When this stage is reached, remove the plant from its pot and if there is a network of roots all round the outside of the root-ball, the plant is ready for potting on, but on the other hand, if the roots only look sparse at the bottom of the root-ball, keep the plant in the same pot for a while longer. If you find a mass of roots which have grown round the bottom of the root-ball, it means that the plant has been left in the pot too long and it is said to be 'pot-bound1.

One of the easiest ways of removing a plant from its pot is to place one hand over the surface of the compost, with the main stem between the fingers, grasp the outside of the pot with the other hand, turn it upside down and gently tap the rim of the pot on the edge of the potting bench, or any solid surface. Do not attempt to remove a plant from its pot when the compost is dry, because firstly it tends to stick to the sides of the pot, and secondly if the plant is not ready for potting on the root-ball is liable to collapse and you will lose half the compost onto the bench, so if your plant is on the dry side water it a few hours before removing it from its pot.

Having established that the plant needs potting on, you have to decide which size of pot to use. To some extent this will depend on the plant you are growing. If it is a permanent foliage type of house plant the transfer should be confined to the smallest suitable size, which would be a pot 1 in (2.5 cm) larger in diameter, e.g. from a 3l/*-in (9-cm) pot to a 4Vi-in (11.5 cm) pot (potting from a 3'/i-in (9-cm) pot into a 4-in [10-cml pot is not only difficult but it is quite unsatisfactory). The same remarks apply to slow-growing plants, whether foliage or (lowering, as a pot 1 in (2.5 cm) larger will usually be sufficient for the rest of the growing season and further potting should not be necessary.

Some flowering pot plants and fast-growing plants, which make a lot of growth in a season, are better potted on into 5-in (12.5-cm) pots from 3V2-in (9-cm) and if necessary their next move is into a 6-in(15-cm) pot.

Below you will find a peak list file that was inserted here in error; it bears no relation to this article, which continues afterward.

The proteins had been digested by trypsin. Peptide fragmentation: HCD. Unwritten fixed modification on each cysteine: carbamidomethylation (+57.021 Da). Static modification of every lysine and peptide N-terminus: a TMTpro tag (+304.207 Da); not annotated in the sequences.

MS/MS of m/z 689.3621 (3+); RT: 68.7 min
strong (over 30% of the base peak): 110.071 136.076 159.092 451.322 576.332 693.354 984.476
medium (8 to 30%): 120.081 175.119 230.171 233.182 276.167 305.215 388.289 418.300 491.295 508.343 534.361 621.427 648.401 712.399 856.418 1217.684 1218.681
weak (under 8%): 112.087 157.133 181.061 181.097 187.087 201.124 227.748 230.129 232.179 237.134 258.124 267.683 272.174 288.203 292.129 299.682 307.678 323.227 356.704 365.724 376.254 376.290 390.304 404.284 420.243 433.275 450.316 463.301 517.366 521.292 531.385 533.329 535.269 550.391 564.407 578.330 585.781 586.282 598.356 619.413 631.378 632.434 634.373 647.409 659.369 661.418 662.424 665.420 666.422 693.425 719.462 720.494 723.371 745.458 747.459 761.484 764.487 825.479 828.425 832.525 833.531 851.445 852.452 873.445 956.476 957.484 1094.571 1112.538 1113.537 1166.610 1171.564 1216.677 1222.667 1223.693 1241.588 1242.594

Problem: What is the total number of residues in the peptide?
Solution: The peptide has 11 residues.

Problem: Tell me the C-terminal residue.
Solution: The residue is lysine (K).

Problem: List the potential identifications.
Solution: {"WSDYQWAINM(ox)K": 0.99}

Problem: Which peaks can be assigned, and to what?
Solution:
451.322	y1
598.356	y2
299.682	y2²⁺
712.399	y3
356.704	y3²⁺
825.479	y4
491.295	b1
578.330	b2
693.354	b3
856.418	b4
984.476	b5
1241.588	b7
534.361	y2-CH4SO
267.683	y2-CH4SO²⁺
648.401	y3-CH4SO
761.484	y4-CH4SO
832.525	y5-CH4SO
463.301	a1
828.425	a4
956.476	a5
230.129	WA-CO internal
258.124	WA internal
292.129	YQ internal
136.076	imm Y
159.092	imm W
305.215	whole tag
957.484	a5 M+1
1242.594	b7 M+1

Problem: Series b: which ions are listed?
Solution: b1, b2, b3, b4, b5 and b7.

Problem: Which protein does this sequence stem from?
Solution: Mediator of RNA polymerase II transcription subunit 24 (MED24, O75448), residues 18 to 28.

As a general rule, however, select a pot 1 in (2.5 cm) larger in diameter when potting on.

Up to now we have been concerned with potting on, but another aspect to consider is repotting. A plant will grow in the same container, quite satisfactorily, for a long period of time, providing it is regularly fed, but there comes a time when, for various reasons, it ceases to thrive and begins to deteriorate. This could be caused by various factors but, whatever the cause, the only cure is to repot the plant. This is done by knocking the plant out of its pot and then, using a sharp pointed thin stick or preferably a steel knitting needle, loosen the compost from the roots. If you prod the root-ball all over then gently squeeze it between your hands, give a few more prods with the needle and then lightly shake it, you will find it possible to remove most of the compost from the roots. It does not matter if some of the roots are lost at the same time, providing a good root system still remains on the plant. You can then pot the plant into the same container using fresh compost when you will soon find a remarkable improvement in its growth. After you have repotted in this way the plant can then be potted on into a larger pot in due course if required.

A perennial plant which has been growing in the same pot for a whole season's growth should always be treated in this way, and not just potted on, if you wish to obtain the best results.

Thirty years ago everybody used clay pots. Nowadays all the professional growers supply their plants in plastic pots. Whichever type of pot you use it is quite unnecessary to put broken pot, gravel or any other kind of drainage material at the bottom of the pot, as recommended in so many gardening books and articles; in fact, when using watering trays or capillary matting, this can be detrimental. If you use the composts recommended, or soilless composts, these will drain quite satisfactorily. When using clay pots put a plug of fibreglass in the hole at the bottom of the pot; this will prevent any of the compost being lost and will also form a link between the watering tray and the compost.

Pots should preferably be washed before being reused, unless you arc repotting into the same pot.

Growing Soilless

Growing Soilless

This is an easy-to-follow, step-by-step guide to growing organic, healthy vegetable, herbs and house plants without soil. Clearly illustrated with black and white line drawings, the book covers every aspect of home hydroponic gardening.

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Responses

  • demetria
    Which flowering pot most likely contains clay?
    7 years ago
  • christian nussbaum
    Can I put outside plants in pots in standing water to keep them wet whil away for a few days?
    7 years ago
  • Awet
    What temp to kepp plant at flowering?
    7 years ago
  • dahlak
    Does heat stop root growth in potted plants?
    6 years ago